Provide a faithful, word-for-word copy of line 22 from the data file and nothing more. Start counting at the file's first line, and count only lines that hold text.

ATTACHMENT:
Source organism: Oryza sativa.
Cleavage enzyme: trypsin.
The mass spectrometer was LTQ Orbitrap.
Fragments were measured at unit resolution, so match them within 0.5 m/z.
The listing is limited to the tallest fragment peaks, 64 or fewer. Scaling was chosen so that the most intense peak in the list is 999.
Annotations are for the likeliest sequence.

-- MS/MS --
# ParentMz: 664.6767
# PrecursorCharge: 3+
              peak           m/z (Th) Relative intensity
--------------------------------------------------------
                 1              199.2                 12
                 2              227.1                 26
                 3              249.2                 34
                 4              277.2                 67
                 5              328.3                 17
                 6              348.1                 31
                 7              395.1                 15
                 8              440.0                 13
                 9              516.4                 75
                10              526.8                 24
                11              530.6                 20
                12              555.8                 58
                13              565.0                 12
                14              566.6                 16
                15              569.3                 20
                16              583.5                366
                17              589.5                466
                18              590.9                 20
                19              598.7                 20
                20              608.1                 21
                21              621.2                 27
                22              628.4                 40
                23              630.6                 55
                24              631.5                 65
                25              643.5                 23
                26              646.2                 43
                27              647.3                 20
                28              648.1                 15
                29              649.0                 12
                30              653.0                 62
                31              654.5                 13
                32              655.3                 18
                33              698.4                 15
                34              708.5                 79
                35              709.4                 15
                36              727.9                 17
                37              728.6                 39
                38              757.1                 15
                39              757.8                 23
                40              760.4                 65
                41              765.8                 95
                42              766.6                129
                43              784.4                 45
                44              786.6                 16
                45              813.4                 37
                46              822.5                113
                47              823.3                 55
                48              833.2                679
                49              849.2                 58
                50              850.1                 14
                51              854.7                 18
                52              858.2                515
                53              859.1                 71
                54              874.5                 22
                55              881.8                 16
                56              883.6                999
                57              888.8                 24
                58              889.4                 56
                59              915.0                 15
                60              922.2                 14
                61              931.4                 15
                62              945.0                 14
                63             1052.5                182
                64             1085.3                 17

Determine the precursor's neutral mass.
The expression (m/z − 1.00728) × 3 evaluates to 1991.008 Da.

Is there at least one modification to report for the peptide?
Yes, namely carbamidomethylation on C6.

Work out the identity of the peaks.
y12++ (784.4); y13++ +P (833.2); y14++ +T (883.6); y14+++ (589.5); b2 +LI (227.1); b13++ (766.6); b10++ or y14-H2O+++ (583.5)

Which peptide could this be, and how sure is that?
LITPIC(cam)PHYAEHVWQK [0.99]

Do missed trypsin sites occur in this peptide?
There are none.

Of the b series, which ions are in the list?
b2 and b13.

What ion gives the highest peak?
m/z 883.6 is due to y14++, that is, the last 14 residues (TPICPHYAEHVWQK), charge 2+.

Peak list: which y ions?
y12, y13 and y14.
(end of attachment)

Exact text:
                11              530.6                 20